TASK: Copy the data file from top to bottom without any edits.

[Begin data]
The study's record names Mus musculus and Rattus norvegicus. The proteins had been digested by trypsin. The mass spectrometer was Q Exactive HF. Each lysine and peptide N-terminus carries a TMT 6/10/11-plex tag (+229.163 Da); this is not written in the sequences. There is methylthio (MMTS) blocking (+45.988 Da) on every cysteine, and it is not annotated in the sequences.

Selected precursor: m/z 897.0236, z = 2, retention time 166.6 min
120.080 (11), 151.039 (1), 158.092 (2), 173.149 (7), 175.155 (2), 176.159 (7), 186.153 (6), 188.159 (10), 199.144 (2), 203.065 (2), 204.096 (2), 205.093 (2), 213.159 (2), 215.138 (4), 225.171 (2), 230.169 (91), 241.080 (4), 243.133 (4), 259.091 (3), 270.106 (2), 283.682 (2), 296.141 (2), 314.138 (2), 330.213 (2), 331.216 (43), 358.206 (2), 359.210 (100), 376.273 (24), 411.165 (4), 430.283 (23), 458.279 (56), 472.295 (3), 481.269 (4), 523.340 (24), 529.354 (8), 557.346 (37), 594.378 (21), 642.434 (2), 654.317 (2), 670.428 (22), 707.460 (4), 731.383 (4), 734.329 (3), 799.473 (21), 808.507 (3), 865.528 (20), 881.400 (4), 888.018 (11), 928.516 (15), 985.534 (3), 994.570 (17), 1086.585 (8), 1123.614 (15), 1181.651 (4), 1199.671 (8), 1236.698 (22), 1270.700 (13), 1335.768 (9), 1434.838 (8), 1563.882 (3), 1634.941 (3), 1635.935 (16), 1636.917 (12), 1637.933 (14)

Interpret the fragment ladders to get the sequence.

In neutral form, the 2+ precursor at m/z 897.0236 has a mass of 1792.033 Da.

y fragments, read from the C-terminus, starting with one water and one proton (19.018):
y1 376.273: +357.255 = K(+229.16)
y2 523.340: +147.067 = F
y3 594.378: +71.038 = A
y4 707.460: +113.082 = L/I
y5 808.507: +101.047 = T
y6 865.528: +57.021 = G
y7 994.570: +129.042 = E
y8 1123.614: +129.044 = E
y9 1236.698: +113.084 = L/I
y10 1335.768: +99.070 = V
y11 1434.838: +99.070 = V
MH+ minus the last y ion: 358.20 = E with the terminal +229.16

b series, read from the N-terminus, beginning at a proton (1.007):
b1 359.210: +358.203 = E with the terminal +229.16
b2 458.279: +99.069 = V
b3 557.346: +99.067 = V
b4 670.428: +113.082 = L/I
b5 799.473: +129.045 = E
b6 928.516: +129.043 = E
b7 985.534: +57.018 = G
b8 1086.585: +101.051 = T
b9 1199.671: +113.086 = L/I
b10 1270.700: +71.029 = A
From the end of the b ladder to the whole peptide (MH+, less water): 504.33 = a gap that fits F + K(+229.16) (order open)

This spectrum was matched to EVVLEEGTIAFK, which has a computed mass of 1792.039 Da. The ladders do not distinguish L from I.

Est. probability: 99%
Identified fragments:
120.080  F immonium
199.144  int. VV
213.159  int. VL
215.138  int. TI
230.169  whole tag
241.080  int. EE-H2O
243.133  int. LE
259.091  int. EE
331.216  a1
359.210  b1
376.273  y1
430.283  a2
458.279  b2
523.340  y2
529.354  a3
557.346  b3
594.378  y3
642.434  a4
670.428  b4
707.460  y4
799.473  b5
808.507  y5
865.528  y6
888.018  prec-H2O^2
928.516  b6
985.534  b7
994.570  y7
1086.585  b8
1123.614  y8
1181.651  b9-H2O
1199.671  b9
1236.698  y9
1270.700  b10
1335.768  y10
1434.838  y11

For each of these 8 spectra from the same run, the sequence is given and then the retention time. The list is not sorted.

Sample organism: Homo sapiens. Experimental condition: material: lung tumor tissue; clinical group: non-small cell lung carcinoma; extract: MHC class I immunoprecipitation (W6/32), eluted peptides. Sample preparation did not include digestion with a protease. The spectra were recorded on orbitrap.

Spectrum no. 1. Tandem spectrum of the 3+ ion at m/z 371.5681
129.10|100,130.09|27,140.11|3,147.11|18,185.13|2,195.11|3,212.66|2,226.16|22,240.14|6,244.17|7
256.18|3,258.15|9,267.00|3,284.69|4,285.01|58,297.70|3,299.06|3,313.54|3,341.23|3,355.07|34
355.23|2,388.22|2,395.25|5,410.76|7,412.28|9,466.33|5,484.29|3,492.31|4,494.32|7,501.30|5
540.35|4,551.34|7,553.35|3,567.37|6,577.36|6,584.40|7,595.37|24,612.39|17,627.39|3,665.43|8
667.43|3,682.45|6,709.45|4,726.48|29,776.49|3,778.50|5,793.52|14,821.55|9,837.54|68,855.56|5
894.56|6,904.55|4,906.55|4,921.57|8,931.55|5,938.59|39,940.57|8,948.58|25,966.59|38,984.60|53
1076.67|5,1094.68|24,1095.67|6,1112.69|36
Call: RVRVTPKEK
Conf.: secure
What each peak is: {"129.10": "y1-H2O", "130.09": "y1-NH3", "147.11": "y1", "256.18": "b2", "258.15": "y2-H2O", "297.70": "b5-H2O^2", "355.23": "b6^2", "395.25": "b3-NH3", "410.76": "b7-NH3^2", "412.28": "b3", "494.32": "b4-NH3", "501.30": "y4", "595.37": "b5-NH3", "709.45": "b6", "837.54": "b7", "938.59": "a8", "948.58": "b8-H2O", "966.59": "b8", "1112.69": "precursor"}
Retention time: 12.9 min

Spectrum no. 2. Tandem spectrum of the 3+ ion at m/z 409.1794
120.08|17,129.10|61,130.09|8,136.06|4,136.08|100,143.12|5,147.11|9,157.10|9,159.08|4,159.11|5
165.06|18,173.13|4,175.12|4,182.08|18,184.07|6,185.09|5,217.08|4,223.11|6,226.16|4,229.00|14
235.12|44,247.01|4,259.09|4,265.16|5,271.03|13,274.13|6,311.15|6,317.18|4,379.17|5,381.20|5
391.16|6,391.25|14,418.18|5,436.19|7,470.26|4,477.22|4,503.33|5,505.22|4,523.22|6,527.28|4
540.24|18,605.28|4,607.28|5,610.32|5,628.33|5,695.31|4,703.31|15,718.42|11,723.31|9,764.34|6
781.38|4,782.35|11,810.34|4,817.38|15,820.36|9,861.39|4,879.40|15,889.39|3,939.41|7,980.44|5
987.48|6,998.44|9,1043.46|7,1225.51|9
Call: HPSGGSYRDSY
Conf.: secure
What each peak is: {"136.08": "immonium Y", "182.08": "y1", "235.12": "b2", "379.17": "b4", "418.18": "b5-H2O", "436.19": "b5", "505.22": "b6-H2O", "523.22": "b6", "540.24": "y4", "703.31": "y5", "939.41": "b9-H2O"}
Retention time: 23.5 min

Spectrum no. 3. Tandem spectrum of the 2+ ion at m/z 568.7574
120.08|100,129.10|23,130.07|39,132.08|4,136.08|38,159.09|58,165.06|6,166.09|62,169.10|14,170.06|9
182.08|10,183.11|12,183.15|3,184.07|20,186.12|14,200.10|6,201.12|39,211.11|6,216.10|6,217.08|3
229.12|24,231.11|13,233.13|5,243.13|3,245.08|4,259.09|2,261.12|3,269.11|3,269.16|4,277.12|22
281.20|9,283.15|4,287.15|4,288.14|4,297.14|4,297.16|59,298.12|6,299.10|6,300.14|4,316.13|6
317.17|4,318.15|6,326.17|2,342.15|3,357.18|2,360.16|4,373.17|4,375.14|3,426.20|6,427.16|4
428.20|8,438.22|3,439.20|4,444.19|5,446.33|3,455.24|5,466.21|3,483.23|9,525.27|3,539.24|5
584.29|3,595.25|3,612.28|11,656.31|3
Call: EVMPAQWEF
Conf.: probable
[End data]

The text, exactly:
The study's record names Mus musculus and Rattus norvegicus. The proteins had been digested by trypsin. The mass spectrometer was Q Exactive HF. Each lysine and peptide N-terminus carries a TMT 6/10/11-plex tag (+229.163 Da); this is not written in the sequences. There is methylthio (MMTS) blocking (+45.988 Da) on every cysteine, and it is not annotated in the sequences.

Selected precursor: m/z 897.0236, z = 2, retention time 166.6 min
120.080 (11), 151.039 (1), 158.092 (2), 173.149 (7), 175.155 (2), 176.159 (7), 186.153 (6), 188.159 (10), 199.144 (2), 203.065 (2), 204.096 (2), 205.093 (2), 213.159 (2), 215.138 (4), 225.171 (2), 230.169 (91), 241.080 (4), 243.133 (4), 259.091 (3), 270.106 (2), 283.682 (2), 296.141 (2), 314.138 (2), 330.213 (2), 331.216 (43), 358.206 (2), 359.210 (100), 376.273 (24), 411.165 (4), 430.283 (23), 458.279 (56), 472.295 (3), 481.269 (4), 523.340 (24), 529.354 (8), 557.346 (37), 594.378 (21), 642.434 (2), 654.317 (2), 670.428 (22), 707.460 (4), 731.383 (4), 734.329 (3), 799.473 (21), 808.507 (3), 865.528 (20), 881.400 (4), 888.018 (11), 928.516 (15), 985.534 (3), 994.570 (17), 1086.585 (8), 1123.614 (15), 1181.651 (4), 1199.671 (8), 1236.698 (22), 1270.700 (13), 1335.768 (9), 1434.838 (8), 1563.882 (3), 1634.941 (3), 1635.935 (16), 1636.917 (12), 1637.933 (14)

Interpret the fragment ladders to get the sequence.

In neutral form, the 2+ precursor at m/z 897.0236 has a mass of 1792.033 Da.

y fragments, read from the C-terminus, starting with one water and one proton (19.018):
y1 376.273: +357.255 = K(+229.16)
y2 523.340: +147.067 = F
y3 594.378: +71.038 = A
y4 707.460: +113.082 = L/I
y5 808.507: +101.047 = T
y6 865.528: +57.021 = G
y7 994.570: +129.042 = E
y8 1123.614: +129.044 = E
y9 1236.698: +113.084 = L/I
y10 1335.768: +99.070 = V
y11 1434.838: +99.070 = V
MH+ minus the last y ion: 358.20 = E with the terminal +229.16

b series, read from the N-terminus, beginning at a proton (1.007):
b1 359.210: +358.203 = E with the terminal +229.16
b2 458.279: +99.069 = V
b3 557.346: +99.067 = V
b4 670.428: +113.082 = L/I
b5 799.473: +129.045 = E
b6 928.516: +129.043 = E
b7 985.534: +57.018 = G
b8 1086.585: +101.051 = T
b9 1199.671: +113.086 = L/I
b10 1270.700: +71.029 = A
From the end of the b ladder to the whole peptide (MH+, less water): 504.33 = a gap that fits F + K(+229.16) (order open)

This spectrum was matched to EVVLEEGTIAFK, which has a computed mass of 1792.039 Da. The ladders do not distinguish L from I.

Est. probability: 99%
Identified fragments:
120.080  F immonium
199.144  int. VV
213.159  int. VL
215.138  int. TI
230.169  whole tag
241.080  int. EE-H2O
243.133  int. LE
259.091  int. EE
331.216  a1
359.210  b1
376.273  y1
430.283  a2
458.279  b2
523.340  y2
529.354  a3
557.346  b3
594.378  y3
642.434  a4
670.428  b4
707.460  y4
799.473  b5
808.507  y5
865.528  y6
888.018  prec-H2O^2
928.516  b6
985.534  b7
994.570  y7
1086.585  b8
1123.614  y8
1181.651  b9-H2O
1199.671  b9
1236.698  y9
1270.700  b10
1335.768  y10
1434.838  y11

For each of these 8 spectra from the same run, the sequence is given and then the retention time. The list is not sorted.

Sample organism: Homo sapiens. Experimental condition: material: lung tumor tissue; clinical group: non-small cell lung carcinoma; extract: MHC class I immunoprecipitation (W6/32), eluted peptides. Sample preparation did not include digestion with a protease. The spectra were recorded on orbitrap.

Spectrum no. 1. Tandem spectrum of the 3+ ion at m/z 371.5681
129.10|100,130.09|27,140.11|3,147.11|18,185.13|2,195.11|3,212.66|2,226.16|22,240.14|6,244.17|7
256.18|3,258.15|9,267.00|3,284.69|4,285.01|58,297.70|3,299.06|3,313.54|3,341.23|3,355.07|34
355.23|2,388.22|2,395.25|5,410.76|7,412.28|9,466.33|5,484.29|3,492.31|4,494.32|7,501.30|5
540.35|4,551.34|7,553.35|3,567.37|6,577.36|6,584.40|7,595.37|24,612.39|17,627.39|3,665.43|8
667.43|3,682.45|6,709.45|4,726.48|29,776.49|3,778.50|5,793.52|14,821.55|9,837.54|68,855.56|5
894.56|6,904.55|4,906.55|4,921.57|8,931.55|5,938.59|39,940.57|8,948.58|25,966.59|38,984.60|53
1076.67|5,1094.68|24,1095.67|6,1112.69|36
Call: RVRVTPKEK
Conf.: secure
What each peak is: {"129.10": "y1-H2O", "130.09": "y1-NH3", "147.11": "y1", "256.18": "b2", "258.15": "y2-H2O", "297.70": "b5-H2O^2", "355.23": "b6^2", "395.25": "b3-NH3", "410.76": "b7-NH3^2", "412.28": "b3", "494.32": "b4-NH3", "501.30": "y4", "595.37": "b5-NH3", "709.45": "b6", "837.54": "b7", "938.59": "a8", "948.58": "b8-H2O", "966.59": "b8", "1112.69": "precursor"}
Retention time: 12.9 min

Spectrum no. 2. Tandem spectrum of the 3+ ion at m/z 409.1794
120.08|17,129.10|61,130.09|8,136.06|4,136.08|100,143.12|5,147.11|9,157.10|9,159.08|4,159.11|5
165.06|18,173.13|4,175.12|4,182.08|18,184.07|6,185.09|5,217.08|4,223.11|6,226.16|4,229.00|14
235.12|44,247.01|4,259.09|4,265.16|5,271.03|13,274.13|6,311.15|6,317.18|4,379.17|5,381.20|5
391.16|6,391.25|14,418.18|5,436.19|7,470.26|4,477.22|4,503.33|5,505.22|4,523.22|6,527.28|4
540.24|18,605.28|4,607.28|5,610.32|5,628.33|5,695.31|4,703.31|15,718.42|11,723.31|9,764.34|6
781.38|4,782.35|11,810.34|4,817.38|15,820.36|9,861.39|4,879.40|15,889.39|3,939.41|7,980.44|5
987.48|6,998.44|9,1043.46|7,1225.51|9
Call: HPSGGSYRDSY
Conf.: secure
What each peak is: {"136.08": "immonium Y", "182.08": "y1", "235.12": "b2", "379.17": "b4", "418.18": "b5-H2O", "436.19": "b5", "505.22": "b6-H2O", "523.22": "b6", "540.24": "y4", "703.31": "y5", "939.41": "b9-H2O"}
Retention time: 23.5 min

Spectrum no. 3. Tandem spectrum of the 2+ ion at m/z 568.7574
120.08|100,129.10|23,130.07|39,132.08|4,136.08|38,159.09|58,165.06|6,166.09|62,169.10|14,170.06|9
182.08|10,183.11|12,183.15|3,184.07|20,186.12|14,200.10|6,201.12|39,211.11|6,216.10|6,217.08|3
229.12|24,231.11|13,233.13|5,243.13|3,245.08|4,259.09|2,261.12|3,269.11|3,269.16|4,277.12|22
281.20|9,283.15|4,287.15|4,288.14|4,297.14|4,297.16|59,298.12|6,299.10|6,300.14|4,316.13|6
317.17|4,318.15|6,326.17|2,342.15|3,357.18|2,360.16|4,373.17|4,375.14|3,426.20|6,427.16|4
428.20|8,438.22|3,439.20|4,444.19|5,446.33|3,455.24|5,466.21|3,483.23|9,525.27|3,539.24|5
584.29|3,595.25|3,612.28|11,656.31|3
Call: EVMPAQWEF
Conf.: probable